THE WILDER SIDE OF OAKLAND COUNTY
It’s never good to pick favorites, but when it comes to flycatchers, the Great Crested Flycatcher (Myiarchus Crinitus) is mine, hands down. These beautiful and boisterous flycatchers are more often heard than seen. Their favorite summer habitat is high up in the leafy canopy of tall forest trees where they nest within deep tree cavities across much of the eastern half of the United States.
I first became keenly aware of the flycatchers last summer when I became completely frustrated by them on South Manitou Island: island overlooking the often stormy Manitou Passage that is part of Sleeping Bear Dunes National Lakeshore. Whenever I heard their unmistakable territorial call echoing through the woodlands, I stared into the tops of the tall trees in hopes of discovering the source. I failed every time. The melody remained a mystery until the near completion of my 30-day stay on that wilderness island as the National Park Service lighthouse keeper. That’s when a backpacker noticed me craning my neck upwards as the song came from the tree tops. She casually commented that she was happy to discover Great Crested Flycatchers near her campsite overlooking a wooded bluff on the island’s south shore. It was that moment that brought “Bird ID Happiness,” a feeling best understood by birders. I now had a name for the bird that had been just a mysterious, yellowish-brown flash of wings that carried a beautiful song. But try as I might, I was never able to capture a single photo of those island-life loving flycatchers of South Manitou. They stayed in the tree tops and I stayed on the ground, except for when I climbed the 117 steps to reach the catwalk of the 1871 lighthouse.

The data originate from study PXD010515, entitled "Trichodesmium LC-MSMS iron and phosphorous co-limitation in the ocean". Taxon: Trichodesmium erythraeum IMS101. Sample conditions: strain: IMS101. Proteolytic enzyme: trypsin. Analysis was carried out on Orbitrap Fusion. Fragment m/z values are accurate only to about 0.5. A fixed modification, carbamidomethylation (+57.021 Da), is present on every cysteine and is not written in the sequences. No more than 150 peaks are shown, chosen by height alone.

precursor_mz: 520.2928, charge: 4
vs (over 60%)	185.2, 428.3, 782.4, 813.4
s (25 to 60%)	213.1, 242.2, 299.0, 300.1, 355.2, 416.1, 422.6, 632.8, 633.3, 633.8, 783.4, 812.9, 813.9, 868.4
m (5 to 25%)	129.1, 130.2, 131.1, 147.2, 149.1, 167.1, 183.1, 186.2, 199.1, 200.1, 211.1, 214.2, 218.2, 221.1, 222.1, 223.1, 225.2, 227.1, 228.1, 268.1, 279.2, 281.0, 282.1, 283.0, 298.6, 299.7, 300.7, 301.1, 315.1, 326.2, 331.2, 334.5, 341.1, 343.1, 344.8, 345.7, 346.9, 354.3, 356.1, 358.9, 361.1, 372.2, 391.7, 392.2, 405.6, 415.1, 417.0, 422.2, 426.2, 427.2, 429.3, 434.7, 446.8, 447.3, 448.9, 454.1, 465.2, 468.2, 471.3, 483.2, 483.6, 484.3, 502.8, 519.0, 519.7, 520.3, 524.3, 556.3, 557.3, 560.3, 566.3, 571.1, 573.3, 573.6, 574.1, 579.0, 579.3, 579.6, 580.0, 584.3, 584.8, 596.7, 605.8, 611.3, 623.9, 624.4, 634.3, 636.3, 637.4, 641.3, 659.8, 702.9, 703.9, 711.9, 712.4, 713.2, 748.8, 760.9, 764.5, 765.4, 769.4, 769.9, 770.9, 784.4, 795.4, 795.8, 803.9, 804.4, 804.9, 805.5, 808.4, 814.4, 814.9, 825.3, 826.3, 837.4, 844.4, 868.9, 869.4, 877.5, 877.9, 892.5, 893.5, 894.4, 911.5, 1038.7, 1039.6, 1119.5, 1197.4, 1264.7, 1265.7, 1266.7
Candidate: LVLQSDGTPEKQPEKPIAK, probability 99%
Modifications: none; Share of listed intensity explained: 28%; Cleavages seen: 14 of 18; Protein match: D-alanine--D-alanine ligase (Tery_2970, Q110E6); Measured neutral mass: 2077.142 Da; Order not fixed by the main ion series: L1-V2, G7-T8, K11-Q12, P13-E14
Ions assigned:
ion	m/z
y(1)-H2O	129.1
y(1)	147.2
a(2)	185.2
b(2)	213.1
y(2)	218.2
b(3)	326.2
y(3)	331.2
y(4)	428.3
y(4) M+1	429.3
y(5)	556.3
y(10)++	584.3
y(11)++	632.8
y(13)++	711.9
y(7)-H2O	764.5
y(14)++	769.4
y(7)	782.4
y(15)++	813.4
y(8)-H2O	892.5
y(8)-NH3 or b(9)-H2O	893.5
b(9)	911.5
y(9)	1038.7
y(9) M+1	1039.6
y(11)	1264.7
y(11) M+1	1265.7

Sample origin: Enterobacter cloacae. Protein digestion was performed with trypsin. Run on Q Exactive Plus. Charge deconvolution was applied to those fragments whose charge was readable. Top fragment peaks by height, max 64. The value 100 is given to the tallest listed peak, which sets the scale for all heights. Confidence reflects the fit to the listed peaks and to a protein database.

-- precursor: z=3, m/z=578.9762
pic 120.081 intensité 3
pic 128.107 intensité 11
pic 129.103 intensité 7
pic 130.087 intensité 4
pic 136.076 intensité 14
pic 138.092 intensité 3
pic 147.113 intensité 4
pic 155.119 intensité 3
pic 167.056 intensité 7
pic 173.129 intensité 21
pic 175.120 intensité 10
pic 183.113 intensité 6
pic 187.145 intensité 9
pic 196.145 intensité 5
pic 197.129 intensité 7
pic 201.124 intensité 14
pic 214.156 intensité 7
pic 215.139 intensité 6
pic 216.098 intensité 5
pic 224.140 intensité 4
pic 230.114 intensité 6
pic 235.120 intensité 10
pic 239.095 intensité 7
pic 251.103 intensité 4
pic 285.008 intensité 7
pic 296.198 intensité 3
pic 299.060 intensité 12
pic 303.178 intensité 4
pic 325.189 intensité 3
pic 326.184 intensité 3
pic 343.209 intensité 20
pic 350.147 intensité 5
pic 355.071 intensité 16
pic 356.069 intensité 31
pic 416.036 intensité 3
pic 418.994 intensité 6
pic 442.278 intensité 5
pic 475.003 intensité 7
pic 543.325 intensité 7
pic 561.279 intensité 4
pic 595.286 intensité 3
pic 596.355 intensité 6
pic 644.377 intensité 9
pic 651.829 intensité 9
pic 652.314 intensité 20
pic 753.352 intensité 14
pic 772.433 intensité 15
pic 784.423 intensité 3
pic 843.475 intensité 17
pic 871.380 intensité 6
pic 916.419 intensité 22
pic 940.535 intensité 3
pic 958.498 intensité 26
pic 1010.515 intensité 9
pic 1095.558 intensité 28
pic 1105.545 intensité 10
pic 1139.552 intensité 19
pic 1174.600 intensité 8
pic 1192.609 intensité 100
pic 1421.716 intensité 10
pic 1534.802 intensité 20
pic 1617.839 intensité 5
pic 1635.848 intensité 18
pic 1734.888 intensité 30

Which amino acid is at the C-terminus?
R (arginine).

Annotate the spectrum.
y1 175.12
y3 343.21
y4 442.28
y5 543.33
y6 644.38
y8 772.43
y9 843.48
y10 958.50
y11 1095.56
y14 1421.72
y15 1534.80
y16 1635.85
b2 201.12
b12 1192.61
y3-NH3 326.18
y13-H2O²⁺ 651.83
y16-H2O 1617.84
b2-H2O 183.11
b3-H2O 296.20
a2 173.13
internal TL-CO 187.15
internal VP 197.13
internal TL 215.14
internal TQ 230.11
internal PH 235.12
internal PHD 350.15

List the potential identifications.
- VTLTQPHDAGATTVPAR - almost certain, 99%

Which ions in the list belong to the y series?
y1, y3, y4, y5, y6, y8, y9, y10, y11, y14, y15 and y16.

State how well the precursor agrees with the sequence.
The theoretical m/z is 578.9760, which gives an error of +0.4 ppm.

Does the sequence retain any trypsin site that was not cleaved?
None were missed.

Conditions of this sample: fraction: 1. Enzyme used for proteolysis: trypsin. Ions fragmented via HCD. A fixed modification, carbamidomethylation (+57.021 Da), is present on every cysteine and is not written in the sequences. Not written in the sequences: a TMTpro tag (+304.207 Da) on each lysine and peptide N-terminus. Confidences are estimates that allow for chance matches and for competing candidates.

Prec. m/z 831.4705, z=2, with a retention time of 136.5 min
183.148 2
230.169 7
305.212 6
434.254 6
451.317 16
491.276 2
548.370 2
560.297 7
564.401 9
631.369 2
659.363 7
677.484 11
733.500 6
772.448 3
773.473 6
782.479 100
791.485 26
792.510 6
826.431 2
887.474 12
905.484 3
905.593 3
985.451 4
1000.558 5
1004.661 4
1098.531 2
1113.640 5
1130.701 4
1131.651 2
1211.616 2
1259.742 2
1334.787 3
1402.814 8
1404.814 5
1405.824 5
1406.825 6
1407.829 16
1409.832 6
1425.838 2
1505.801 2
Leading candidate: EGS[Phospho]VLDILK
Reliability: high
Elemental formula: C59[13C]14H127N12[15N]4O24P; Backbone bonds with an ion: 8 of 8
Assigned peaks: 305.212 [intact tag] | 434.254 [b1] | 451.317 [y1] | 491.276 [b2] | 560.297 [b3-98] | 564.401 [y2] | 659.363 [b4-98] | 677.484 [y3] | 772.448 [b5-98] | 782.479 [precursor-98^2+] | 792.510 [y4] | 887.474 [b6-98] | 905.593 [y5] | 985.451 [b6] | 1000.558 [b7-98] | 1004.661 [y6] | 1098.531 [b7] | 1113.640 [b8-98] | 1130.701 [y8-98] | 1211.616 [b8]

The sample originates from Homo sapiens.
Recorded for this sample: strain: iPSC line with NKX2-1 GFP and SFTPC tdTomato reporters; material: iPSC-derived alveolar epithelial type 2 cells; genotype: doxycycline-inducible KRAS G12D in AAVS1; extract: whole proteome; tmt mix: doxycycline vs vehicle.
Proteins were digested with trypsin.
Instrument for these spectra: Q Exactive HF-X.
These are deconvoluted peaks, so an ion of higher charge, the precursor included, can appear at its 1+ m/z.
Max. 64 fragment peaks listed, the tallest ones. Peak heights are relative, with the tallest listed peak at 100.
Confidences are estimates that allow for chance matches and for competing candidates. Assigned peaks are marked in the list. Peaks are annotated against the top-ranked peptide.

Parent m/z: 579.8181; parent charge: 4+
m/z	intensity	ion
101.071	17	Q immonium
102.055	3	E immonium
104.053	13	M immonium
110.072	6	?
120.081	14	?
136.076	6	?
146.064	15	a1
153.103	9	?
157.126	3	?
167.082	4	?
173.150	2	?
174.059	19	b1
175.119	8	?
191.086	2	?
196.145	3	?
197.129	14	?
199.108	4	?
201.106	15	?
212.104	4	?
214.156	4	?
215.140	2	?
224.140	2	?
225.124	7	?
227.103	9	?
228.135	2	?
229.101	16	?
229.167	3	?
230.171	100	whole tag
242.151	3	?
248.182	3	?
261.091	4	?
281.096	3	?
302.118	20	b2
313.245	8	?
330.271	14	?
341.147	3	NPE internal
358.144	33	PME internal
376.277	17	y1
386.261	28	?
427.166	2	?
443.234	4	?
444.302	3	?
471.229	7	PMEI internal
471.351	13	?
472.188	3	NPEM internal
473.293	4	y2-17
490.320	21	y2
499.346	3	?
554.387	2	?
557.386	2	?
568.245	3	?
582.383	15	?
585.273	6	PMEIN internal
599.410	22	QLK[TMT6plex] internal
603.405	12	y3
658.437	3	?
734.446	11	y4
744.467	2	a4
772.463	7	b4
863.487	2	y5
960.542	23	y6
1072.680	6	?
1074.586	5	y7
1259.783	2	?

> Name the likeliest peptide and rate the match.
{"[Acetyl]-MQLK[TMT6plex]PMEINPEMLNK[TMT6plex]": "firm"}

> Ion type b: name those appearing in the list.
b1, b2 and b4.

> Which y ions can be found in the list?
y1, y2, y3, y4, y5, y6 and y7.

Photo failure changed last month, not on some island wildland, but right in my Brandon Township yard back at my home base in Oakland County. I had just settled down with coffee and my notepad in my “outside office,” perhaps more accurately described as a wooden arbor with flowers, vines, a metal desk, and an old chair, when suddenly I heard that music again. And this time the flycatcher was not way up in the tree tops, but much to my pleasure was perched on the roof of an abandoned squirrel nesting box almost next to me. It’s beak was full of twigs. How does a flycatcher sing with a mouthful of twigs? It can’t, that’s when I noted the male flycatcher perched on a tree limb that shaded the arbor, singing his heart away.